Different interpretations can cause confusion to a donor or as research has shown that wrong communication may prevent a donor from coming back.
Note: It is important to understand that a person should be in good health and without putting at risk the life and health of a patient or another person.
From the very educative and informative blog of NBTS - Mauritius, an asthmatic can donate blood.
According to Dr Mrs Janaki Sonoo, Deputy Director of Central Laboratory and Head of NBTS, Candos "
"A person can give blood if s/he has mild asthma and require only occasional use of inhalers or that person is on a regular preventative treatment programme with inhalers and do not have active symptoms at present. (at the time of donating blood)
You cannot donate blood if you have severe asthma ( on daily inhalers and medication ) or you are symptomatic at the time of donation. "According to the American Red Cross, " If you have asthma, you may donate blood as long as you are not having difficulty breathing at the time of donation and you otherwise feel well. Medications for asthma do not disqualify you from donating."
" You can give blood if you have mild asthma and require only occasional use of inhalers or if you are on a regular preventative treatment programme with inhalers and do not have active symptoms at present.
You cannot give blood if you have active symptoms.
You cannot give blood if you have severe asthma. "
5.3 RESPIRATORY DISEASES
Assessment of the suitability of individuals with respiratory disease requires
consideration of the health of the donor and assessment of the risk of transmission
of infection to the recipient.
Also refer to Section 7.5.6 on tuberculosis.
Individuals with asthma provided they are asymptomatic on a maintenance
dose of non-steroid and/or inhaled steroid medication
— Asthma during an acute exacerbation: defer for 14 days after full recovery
— Asthma on a course of oral or injected steroids: defer for 14 days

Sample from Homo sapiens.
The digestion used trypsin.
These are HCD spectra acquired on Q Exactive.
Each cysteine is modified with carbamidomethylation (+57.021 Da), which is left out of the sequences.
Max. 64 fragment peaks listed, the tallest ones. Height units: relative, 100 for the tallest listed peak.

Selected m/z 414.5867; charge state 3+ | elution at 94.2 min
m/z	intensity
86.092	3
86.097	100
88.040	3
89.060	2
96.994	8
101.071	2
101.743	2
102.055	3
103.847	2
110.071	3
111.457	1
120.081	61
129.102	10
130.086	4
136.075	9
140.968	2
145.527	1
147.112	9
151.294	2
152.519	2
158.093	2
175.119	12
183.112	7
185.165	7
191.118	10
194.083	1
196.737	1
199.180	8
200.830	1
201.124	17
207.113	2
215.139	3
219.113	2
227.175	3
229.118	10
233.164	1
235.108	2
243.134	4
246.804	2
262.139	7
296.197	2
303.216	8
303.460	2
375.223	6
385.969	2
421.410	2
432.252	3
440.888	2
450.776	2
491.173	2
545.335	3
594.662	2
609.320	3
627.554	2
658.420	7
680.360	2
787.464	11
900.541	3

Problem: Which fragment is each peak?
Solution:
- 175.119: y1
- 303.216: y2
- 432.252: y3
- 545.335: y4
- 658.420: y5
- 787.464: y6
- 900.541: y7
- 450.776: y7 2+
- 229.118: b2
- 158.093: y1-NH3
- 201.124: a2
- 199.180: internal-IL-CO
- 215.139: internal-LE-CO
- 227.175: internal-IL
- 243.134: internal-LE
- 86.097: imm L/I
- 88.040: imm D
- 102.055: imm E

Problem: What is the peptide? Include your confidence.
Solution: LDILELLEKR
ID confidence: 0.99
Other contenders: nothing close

following full recovery and cessation of oral or injected steroids
— Acute respiratory infections such as bronchitis: defer for 14 days following
full recovery and cessation of any therapy, including antibiotics
— Respiratory disease if they are breathless at rest or on minimal exertion
or are cyanosed
— Severe obstructive airways disease, including those on long-term oral
— Chronic or recurrent respiratory infections
You may donate either whole blood or a specific blood component such as blood platelets. Each type of donation requires a certain waiting period before you can give again. After a whole blood donation, a person must wait at least 90 days before donating again.
The minimum interval between whole blood donations is 12 weeks (3 months) for men and 16 weeks (4 months) for women. Platelet and plasma donors are able to donate more frequently.
Most people feel great! Donors who know what to expect and have eaten regular meals, or have had a snack and fluids before donating, are usually fine. Most people who donate blood have no after-effects. You should drink extra fluids for four hours following your donation. A small number of people feel light-headed and others occasionally faint after donating.
In the unlikely event that you feel faint, be sure to quickly lie completely flat. Lying flat, even if on the floor, with your legs elevated, will usually resolve any feelings of dizziness or light-headedness quite quickly and may prevent fainting.
In the event that you do not feel well after a blood donation, please contact the staff at your nearest blood donor centre.
Blood donation is safe. New, sterile disposable equipment is used for each donor, so there's no risk of contracting a bloodborne infection by donating blood.
If you're a healthy and without any life-style or behaviour that places you as a risky donor, please do not donate blood. Even if tests are done, due to window period, the risks may not be discovered for a certain period of time.